The President, Nigeria Agribusiness Group (NABG), Alhaji Sani Dangote, has said that encouraging small holder farmers through cooperatives and research institutions will enable the country sustain its agricultural growth.
Dangote stated this at the 6th edition of the 2017 AgrikExpo and NABG Conference in Abuja with theme `Harnessing Nigeria’s Agricultural Potential for Food Security, Youth Development, Nutrition and Wealth Creation’.
According to him “One way of ensuring sustainability if the development of the agric sector would be engaging the small holder farmers in cooperatives that would enable them improve agricultural production.
“Agriculture is no longer what it used to be. It is now a business activity that will give sustainable income,’’ he said
Dangote, explained that the aim of the AgrikExpo was to fashion out ways to get help stakeholders fashion out ways of involving youths in agriculture as well as tackle the myriad of problems in the sector as everything cannot be left to the government alone.
He said: “We want to use this opportunity to discuss the issues of agriculture and encourage our youths, women and fashion out better ways to move the sector forward to encourage better performance in the agriculture value chain,” he added.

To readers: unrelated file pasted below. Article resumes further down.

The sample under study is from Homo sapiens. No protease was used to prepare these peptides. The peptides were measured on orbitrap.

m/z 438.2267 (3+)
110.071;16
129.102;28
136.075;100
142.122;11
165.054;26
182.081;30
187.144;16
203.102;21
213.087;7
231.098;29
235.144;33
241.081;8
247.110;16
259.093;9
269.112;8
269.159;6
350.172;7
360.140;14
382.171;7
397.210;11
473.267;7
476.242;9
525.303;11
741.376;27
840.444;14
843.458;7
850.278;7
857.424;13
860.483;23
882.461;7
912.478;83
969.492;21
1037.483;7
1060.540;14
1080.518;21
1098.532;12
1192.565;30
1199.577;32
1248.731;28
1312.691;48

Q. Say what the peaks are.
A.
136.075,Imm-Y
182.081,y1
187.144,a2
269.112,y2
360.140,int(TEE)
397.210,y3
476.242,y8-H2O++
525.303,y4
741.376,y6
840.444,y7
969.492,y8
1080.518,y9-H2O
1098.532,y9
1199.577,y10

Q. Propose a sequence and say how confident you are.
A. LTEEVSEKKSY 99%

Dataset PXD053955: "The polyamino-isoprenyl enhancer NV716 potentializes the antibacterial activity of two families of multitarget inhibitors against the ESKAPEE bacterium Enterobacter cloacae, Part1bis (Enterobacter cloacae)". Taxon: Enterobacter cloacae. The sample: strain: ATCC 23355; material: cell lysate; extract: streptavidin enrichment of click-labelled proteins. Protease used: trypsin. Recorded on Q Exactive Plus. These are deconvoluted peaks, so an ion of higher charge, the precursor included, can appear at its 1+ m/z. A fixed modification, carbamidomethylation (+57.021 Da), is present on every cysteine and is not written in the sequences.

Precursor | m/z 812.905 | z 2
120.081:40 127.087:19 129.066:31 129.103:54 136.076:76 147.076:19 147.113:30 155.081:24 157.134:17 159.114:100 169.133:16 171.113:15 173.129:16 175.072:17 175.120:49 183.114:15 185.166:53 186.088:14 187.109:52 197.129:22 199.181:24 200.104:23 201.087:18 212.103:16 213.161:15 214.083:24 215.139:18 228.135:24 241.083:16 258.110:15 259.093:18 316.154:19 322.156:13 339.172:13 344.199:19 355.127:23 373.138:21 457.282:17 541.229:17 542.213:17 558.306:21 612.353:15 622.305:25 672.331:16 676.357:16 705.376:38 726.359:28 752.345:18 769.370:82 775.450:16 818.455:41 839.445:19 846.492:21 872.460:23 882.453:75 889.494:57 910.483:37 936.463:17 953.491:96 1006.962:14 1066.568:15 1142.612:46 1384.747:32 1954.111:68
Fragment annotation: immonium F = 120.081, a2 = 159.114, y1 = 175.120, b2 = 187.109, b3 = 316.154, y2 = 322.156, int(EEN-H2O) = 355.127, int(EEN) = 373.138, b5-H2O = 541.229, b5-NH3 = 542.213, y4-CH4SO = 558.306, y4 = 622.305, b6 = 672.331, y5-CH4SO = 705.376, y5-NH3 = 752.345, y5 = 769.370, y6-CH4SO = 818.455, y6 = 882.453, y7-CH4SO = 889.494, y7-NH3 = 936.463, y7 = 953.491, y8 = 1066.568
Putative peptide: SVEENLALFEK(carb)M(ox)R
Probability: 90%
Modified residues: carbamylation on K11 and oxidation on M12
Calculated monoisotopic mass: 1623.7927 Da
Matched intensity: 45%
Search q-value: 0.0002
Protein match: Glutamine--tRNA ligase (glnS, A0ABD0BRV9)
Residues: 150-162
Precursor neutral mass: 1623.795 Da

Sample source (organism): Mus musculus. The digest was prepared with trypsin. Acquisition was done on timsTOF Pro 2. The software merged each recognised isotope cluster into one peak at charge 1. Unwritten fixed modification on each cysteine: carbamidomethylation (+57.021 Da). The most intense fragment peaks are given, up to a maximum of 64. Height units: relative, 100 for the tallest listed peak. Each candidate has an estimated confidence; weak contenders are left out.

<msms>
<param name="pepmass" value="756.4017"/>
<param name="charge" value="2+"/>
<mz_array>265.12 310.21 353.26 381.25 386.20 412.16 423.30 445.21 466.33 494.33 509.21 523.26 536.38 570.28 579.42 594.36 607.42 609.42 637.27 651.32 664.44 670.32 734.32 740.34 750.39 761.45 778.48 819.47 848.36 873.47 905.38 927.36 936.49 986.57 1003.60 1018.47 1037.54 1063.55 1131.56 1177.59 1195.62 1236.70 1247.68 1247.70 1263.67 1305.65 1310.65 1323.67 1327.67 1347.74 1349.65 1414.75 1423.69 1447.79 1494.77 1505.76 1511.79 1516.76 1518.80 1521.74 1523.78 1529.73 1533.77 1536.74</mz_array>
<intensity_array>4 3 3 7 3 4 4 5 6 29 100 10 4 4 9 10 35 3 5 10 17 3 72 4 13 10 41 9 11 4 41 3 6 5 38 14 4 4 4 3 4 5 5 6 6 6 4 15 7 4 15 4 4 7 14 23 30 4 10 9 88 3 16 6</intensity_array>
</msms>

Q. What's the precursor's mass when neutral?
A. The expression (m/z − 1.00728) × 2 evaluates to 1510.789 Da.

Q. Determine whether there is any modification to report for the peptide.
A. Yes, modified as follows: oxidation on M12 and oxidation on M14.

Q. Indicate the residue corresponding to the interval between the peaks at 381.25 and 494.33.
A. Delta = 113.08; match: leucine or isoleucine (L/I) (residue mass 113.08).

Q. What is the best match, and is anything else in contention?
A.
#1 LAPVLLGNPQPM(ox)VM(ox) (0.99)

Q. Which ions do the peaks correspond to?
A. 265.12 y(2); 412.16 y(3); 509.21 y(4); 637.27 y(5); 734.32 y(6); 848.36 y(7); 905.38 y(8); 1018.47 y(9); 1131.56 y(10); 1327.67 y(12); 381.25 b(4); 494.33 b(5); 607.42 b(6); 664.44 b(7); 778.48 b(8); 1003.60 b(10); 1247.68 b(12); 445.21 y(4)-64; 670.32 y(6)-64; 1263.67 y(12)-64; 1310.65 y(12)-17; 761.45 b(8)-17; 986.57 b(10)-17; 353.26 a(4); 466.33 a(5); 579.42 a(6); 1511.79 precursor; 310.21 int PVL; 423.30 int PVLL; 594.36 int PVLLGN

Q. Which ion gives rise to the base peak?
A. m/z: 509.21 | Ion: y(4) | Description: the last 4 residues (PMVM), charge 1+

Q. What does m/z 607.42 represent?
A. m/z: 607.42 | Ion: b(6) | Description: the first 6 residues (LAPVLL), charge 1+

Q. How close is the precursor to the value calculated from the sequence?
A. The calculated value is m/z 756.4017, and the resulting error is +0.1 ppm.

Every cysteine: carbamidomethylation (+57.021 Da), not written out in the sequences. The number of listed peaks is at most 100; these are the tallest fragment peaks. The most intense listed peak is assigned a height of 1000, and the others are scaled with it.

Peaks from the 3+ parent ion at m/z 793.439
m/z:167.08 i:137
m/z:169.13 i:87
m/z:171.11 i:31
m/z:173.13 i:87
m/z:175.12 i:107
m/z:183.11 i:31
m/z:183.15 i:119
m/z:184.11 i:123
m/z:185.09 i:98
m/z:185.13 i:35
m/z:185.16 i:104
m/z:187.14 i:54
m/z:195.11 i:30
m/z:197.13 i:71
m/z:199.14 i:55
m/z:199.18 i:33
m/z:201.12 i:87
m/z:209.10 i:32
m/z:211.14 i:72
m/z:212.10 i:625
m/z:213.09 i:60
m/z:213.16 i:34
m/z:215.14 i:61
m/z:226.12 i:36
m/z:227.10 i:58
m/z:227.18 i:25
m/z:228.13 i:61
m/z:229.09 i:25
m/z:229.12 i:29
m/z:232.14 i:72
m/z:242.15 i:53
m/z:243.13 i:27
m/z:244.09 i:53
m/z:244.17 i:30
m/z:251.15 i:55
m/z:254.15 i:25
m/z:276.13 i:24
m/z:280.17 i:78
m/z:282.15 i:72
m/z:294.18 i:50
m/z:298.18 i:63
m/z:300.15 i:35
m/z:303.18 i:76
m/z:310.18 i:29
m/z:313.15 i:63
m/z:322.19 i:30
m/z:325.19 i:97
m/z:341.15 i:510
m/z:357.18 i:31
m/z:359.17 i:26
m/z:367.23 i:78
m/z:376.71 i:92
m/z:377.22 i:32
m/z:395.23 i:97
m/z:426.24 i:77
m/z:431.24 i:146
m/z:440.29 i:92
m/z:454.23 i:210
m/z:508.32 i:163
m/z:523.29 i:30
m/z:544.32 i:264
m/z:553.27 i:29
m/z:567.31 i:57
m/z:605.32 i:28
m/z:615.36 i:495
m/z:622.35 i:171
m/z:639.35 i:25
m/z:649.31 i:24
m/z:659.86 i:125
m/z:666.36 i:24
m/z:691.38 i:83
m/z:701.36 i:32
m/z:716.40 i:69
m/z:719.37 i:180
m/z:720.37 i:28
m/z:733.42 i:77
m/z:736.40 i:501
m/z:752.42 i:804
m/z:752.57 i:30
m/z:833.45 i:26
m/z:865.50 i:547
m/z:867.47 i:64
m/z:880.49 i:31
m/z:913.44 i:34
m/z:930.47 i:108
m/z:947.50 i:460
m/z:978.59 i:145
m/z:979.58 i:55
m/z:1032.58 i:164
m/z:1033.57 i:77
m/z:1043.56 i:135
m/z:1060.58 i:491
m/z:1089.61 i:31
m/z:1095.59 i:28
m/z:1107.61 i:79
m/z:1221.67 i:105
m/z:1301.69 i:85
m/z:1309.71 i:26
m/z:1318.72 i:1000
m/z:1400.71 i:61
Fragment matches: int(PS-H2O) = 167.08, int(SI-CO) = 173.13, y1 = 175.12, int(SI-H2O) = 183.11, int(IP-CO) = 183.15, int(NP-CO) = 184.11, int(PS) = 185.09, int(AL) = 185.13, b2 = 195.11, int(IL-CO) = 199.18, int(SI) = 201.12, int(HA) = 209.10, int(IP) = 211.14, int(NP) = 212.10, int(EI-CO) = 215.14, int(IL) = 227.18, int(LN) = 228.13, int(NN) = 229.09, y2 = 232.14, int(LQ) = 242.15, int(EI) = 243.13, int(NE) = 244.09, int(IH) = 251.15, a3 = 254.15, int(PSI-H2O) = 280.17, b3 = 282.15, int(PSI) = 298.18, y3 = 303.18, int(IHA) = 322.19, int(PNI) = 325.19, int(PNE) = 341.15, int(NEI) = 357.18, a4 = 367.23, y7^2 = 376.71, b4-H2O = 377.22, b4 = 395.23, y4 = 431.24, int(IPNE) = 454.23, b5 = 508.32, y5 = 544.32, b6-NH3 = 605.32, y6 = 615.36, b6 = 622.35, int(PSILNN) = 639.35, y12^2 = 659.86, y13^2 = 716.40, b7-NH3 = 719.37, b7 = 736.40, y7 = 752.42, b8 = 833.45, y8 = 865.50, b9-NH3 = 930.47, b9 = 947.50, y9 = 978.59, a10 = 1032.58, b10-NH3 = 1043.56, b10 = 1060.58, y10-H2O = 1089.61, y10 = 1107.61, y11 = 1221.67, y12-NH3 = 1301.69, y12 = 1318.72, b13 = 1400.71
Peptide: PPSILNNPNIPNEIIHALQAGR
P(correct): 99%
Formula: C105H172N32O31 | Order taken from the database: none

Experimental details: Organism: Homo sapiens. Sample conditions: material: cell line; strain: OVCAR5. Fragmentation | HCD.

Delivering his keynote address, the MD / CEO, Nigeria Incentive-based Risk Sharing System for Agricultural Lending NIRSAL , Aliyu Abdulhameed lamented that agric has suffered neglect over the years but added that “There is a growing consensus from government, private sector and other critical stakeholders that now is the time to move beyond the talk about the potentials of agriculture to delivering practical results.
He noted that among the many factors responsible for the poor state of Agriculture in the country is inadequate access to finance.
“Due to multiple competing objectives, Government budgetary appropriation is not the sector’s needs and the banks are still not very comfortable lending to the sector for fear that they would lose their investment.
“Agricultural lending represents just 3.2 percent of total lending, significantly below what obtains in other developing countries e.g. 6 percent in Kenya and 18 percent in Brazil.
Losses and transaction costs are high, small holder farmers face difficulties getting loans and banks do not consider agriculture as a profitable sector to lend to”, he said.